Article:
Psy­cho­log­i­cal first aid for all

Jamaica Gleaner - - OPINION & COMMENTARY - Jhanille Brooks Guest Colum­nist Email feed­back to col­umns @glean­ and jhanille_brooks@hot­

IMAG­INE YOUR five-year-old self fall­ing down and get­ting a cut. You’re bleed­ing and in pain. You run to your par­ents frightened and in need of com­fort. A harsh “Stop the cry­ing, you’ll be OK, man, cho!” is what you are met with. Stunned at the abra­sive re­sponse, you quickly dry your tears as a Band-Aid is roughly placed on the cut.

Imag­ine that you are walk­ing along the street and trip and fall (you’re a clumsy one, aren’t you?). You break your arm, the bone is stick­ing out, blood is spurt­ing; it’s quite a mess. You run to the near­est per­son for help, ob­vi­ously in pain. Some walk by, oth­ers run away in fright. Fi­nally, some­one stops, takes a quick look, and says, “You awright, man, stop gwaan suh. Is just a likkle break.” “Just a lit­tle break? Don’t you see my bone stick­ing out?!” you scream.

Fi­nally, you get some help at the lo­cal hos­pi­tal. Be­cause you waited so long for the arm to be at­tended to, you de­vel­oped an in­fec­tion and the arm had to be am­pu­tated. Imag­ine if you had got the proper first aid that you needed be­fore reach­ing to the hos­pi­tal, you would still have your arm.

Now, imag­ine that you have been di­ag­nosed with can­cer. You head home to your fam­ily and friends to de­liver the news and de­velop an ac­tion plan. You sit ev­ery­one down in the liv­ing room with tear-filled eyes and tell them the di­ag­no­sis. Si­lence and blank stares glare at you. They’re in shock. I’ll give them a minute, you think to your­self.


Sud­denly, you hear some­one hiss their teeth; “Can­cer?! Ah dat you a waste wi time bout?! Snap out of it, man, easy thing to fix. Why all the drama?!”

Proper cri­sis re­sponse and first aid can mean a world of dif­fer­ence in a cru­cial sit­u­a­tion.

The sce­nar­ios de­scribed above may seem dra­matic and un­likely, but they do hap­pen. One sphere where this oc­curs more fre­quently is in the area of men­tal and emo­tional health. Our peers ex­pe­ri­ence some­thing trau­matic; the loss of a loved one, sex­ual/phys­i­cal abuse, loss of em­ploy­ment, vi­o­lence or heartache, and we tell them to ‘snap out of it’. We of­ten see peo­ple dis­play­ing warn­ing signs – change in mood/be­hav­iour, say­ing ir­ra­tional things, dis­play­ing vi­o­lent be­hav­iour – and we turn a blind eye and walk past their bro­ken, blood-gush­ing arm.

On Oc­to­ber 10, we ob­served World Men­tal Health Day un­der the theme ‘Dig­nity in Men­tal Health – Psy­cho­log­i­cal First Aid’. This theme cen­tres around ba­sic prag­matic psy­cho­log­i­cal sup­port by peo­ple who find them­selves in a help­ing role whether they be health staff, teach­ers, fire­men, com­mu­nity work­ers, or po­lice of­fi­cers or the reg­u­lar Joe.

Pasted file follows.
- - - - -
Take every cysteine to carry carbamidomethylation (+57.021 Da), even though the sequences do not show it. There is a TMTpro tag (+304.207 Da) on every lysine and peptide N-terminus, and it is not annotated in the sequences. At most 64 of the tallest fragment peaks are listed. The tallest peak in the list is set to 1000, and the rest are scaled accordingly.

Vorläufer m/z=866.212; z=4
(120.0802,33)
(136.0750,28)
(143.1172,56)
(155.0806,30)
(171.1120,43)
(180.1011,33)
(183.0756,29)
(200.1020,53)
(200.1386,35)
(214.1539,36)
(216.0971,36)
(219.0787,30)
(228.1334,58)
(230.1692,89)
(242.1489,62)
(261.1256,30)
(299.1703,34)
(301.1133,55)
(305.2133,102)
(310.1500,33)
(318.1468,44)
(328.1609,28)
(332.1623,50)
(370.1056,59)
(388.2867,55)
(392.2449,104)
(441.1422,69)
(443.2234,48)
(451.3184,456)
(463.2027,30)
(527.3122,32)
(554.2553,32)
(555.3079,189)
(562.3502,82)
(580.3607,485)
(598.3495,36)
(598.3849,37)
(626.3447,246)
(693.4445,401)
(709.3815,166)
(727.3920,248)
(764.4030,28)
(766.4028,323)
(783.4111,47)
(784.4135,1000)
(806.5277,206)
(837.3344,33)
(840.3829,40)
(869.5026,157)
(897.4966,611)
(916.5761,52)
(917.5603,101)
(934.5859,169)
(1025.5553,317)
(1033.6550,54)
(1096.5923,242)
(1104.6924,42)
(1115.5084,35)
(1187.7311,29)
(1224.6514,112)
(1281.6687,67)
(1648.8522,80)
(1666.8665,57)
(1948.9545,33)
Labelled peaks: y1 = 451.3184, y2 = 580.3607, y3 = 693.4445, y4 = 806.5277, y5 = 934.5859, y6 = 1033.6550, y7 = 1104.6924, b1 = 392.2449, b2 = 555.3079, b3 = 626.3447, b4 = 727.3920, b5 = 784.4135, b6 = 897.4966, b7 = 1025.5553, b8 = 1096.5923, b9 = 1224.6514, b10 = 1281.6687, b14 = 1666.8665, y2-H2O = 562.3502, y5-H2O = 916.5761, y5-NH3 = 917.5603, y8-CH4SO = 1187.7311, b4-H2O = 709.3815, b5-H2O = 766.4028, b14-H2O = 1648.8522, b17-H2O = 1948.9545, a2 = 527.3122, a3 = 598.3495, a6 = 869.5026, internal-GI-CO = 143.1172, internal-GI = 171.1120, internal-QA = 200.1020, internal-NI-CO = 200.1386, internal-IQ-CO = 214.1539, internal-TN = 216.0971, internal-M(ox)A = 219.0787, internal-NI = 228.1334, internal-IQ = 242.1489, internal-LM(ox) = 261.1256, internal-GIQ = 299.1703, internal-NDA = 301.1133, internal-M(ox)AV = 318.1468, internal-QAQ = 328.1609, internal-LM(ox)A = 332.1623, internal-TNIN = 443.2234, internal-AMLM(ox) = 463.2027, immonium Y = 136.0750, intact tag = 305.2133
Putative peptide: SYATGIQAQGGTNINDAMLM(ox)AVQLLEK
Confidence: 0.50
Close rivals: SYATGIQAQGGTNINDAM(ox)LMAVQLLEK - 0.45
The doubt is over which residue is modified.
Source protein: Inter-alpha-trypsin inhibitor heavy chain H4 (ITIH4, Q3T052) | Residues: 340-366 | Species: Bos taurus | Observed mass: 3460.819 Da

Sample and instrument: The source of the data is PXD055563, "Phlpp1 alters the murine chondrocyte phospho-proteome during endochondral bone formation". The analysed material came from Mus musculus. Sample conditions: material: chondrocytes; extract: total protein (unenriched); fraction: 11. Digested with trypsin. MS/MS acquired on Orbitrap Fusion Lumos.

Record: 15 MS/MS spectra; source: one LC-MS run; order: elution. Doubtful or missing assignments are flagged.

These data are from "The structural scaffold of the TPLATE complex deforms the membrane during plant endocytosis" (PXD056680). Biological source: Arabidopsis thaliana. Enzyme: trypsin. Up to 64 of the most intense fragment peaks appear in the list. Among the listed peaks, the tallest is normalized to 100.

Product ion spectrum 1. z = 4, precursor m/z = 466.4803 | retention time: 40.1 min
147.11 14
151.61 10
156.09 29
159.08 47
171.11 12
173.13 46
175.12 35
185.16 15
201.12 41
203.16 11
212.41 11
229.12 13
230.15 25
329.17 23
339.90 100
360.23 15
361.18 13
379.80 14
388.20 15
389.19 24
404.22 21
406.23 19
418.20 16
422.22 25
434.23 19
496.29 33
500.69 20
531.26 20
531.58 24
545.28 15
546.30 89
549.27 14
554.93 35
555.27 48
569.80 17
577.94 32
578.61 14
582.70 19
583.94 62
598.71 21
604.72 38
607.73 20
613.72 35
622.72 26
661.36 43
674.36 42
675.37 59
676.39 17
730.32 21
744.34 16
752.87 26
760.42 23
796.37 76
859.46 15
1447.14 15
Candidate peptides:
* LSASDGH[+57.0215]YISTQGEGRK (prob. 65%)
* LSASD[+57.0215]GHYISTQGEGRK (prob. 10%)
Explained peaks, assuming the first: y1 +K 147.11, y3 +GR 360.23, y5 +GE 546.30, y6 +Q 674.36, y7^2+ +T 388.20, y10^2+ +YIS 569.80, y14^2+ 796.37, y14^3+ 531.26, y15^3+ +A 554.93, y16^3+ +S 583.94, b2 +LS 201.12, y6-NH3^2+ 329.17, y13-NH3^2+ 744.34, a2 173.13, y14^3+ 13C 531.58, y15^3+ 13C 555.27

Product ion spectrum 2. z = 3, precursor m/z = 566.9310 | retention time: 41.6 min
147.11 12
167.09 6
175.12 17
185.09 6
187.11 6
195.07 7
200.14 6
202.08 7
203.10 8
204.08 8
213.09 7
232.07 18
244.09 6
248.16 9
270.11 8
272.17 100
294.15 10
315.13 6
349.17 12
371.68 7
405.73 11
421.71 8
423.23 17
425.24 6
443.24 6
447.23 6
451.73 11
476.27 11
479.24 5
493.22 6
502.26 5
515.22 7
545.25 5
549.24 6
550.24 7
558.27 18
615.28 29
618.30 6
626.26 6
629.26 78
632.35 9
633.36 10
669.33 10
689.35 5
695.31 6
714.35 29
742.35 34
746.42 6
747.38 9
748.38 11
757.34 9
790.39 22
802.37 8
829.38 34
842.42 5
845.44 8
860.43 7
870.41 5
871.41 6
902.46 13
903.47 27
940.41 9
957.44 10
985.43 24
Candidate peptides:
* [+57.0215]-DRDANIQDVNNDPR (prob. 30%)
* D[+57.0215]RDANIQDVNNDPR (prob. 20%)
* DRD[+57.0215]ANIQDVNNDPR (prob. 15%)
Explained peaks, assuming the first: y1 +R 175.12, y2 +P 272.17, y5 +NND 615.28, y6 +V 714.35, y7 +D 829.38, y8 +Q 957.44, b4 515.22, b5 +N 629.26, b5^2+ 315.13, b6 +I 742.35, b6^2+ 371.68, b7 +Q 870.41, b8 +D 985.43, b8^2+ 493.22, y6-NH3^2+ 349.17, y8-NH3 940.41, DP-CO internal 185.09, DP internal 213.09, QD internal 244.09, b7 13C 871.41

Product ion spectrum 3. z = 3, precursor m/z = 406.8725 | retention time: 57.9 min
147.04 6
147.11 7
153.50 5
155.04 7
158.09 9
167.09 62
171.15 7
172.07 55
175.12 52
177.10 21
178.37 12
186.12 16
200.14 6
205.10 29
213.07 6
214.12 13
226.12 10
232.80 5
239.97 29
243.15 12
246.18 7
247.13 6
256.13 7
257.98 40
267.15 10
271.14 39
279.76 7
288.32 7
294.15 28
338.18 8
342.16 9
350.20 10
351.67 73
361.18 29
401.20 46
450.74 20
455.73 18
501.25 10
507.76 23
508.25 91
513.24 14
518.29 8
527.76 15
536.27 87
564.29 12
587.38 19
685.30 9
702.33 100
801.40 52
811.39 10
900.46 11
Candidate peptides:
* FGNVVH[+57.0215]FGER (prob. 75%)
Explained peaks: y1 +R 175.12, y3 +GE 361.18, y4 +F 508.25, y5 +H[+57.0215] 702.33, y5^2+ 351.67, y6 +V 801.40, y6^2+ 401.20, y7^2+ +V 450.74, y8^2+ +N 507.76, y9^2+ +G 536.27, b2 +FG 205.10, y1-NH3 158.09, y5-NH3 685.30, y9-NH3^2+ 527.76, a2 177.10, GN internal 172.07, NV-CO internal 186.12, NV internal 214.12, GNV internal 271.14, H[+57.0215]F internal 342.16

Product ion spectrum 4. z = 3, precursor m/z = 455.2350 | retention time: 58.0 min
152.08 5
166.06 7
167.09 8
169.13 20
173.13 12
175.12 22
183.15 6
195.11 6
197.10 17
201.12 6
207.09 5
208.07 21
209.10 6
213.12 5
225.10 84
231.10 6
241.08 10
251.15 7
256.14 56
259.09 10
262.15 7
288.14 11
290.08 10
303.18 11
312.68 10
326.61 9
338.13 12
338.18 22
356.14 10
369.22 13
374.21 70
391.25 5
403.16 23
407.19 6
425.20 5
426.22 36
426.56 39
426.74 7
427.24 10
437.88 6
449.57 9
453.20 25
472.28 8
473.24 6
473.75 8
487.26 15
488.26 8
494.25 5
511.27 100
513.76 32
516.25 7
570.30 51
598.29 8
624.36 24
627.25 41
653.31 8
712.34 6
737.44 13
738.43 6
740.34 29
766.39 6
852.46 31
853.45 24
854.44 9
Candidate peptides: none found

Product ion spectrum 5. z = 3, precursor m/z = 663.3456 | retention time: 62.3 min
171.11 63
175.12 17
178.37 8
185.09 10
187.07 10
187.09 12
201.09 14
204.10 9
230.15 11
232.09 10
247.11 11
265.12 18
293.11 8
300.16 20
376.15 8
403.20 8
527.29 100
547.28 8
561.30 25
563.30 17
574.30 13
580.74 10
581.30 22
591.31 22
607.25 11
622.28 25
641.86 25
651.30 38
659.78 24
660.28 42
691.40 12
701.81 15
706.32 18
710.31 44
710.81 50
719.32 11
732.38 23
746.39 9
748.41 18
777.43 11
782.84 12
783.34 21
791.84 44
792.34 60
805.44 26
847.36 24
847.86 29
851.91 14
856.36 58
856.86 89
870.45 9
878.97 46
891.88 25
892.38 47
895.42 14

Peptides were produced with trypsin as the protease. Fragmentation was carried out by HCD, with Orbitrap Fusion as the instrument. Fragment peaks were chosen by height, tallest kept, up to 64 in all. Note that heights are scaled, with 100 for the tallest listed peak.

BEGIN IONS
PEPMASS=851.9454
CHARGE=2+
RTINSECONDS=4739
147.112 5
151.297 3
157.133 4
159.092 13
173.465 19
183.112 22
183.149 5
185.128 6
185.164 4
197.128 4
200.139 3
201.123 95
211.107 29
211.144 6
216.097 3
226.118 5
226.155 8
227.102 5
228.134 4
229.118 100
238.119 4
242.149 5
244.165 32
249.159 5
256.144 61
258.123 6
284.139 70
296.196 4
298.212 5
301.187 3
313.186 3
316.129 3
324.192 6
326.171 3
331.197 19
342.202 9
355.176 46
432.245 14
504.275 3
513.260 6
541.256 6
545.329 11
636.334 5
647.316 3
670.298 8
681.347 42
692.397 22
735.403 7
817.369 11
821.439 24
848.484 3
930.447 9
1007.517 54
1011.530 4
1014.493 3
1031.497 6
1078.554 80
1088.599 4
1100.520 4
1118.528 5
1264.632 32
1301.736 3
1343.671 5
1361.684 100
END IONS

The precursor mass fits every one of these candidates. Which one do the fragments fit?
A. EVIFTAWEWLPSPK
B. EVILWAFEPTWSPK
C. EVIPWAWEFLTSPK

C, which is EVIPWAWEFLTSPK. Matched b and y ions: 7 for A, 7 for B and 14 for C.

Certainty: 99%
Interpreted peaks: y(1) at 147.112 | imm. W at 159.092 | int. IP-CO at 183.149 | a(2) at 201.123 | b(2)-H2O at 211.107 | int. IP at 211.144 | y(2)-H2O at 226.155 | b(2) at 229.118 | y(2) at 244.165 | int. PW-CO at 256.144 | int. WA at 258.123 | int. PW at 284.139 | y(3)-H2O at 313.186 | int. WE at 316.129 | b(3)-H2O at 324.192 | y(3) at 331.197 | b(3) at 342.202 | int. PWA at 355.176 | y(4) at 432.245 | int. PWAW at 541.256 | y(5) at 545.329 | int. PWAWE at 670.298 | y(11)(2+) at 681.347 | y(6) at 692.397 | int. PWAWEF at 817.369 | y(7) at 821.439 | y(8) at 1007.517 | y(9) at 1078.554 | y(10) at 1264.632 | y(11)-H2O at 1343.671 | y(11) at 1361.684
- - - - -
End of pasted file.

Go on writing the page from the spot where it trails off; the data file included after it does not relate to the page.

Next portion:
Men­tal and emo­tional health is part of our en­tire being, and as such, we can ex­pe­ri­ence is­sues/chal­lenges in their func­tion­ing. So in the same way that I would need quick re­sponse in the case of a phys­i­cal in­jury, itis the same way that I would need quick re­sponse in the case of a men­tal/emo­tional chal­lenge.


Any­one of us at any given time can be in need of psy­cho­log­i­cal first aid given life’s cir­cum­stances. Like­wise, any­one of use can be in a po­si­tion to ren­der psy­cho­log­i­cal first aid to one of our peers. We must do away with the stigma as­so­ci­ated with men­tal and emo­tional health. Then we must out­fit our­selves with the ba­sic skills nec­es­sary to be a first re­spon­der to those ex­pe­ri­enc­ing men­tal/emo­tional/ be­havioural chal­lenges.

It is my firm be­lief that any­one who has a job that in­volves much in­ter­per­sonal in­ter­ac­tion should have a ba­sic knowl­edge of the signs of psy­cho­log­i­cal ill health so that they can re­spond ap­pro­pri­ately. Now, I do not mean that a cus­tomer ser­vice rep­re­sen­ta­tive must coun­sel cus­tomers who seem to be tak­ing out their anger on them. At the very least, we should be able to iden­tify th­ese is­sues and choose not to re­spond, “Nut­ten nuh wrong wid yuh, stop try­ing to get at­ten­tion.”

That kind of re­sponse can cause some­one to shrink back into their hole of iso­la­tion, reluctant to seek help again; we should of­fer a kind, com­fort­ing word in­stead.

Can­cer, di­a­betes and other chronic ill­nesses are dis­eases that af­fect per­sons and their fam­i­lies, and so does men­tal ill­ness. It’s time that we stop lock­ing peo­ple away and speak­ing shame­fully in hushed tones about th­ese is­sues. Per­sons liv­ing with and af­fected by men­tal ill­ness did not choose their lot in life and are not to blame or be put to shame. They can­not ex­or­cise it, dip in heal­ing waters, or sim­ply wish to feel bet­ter.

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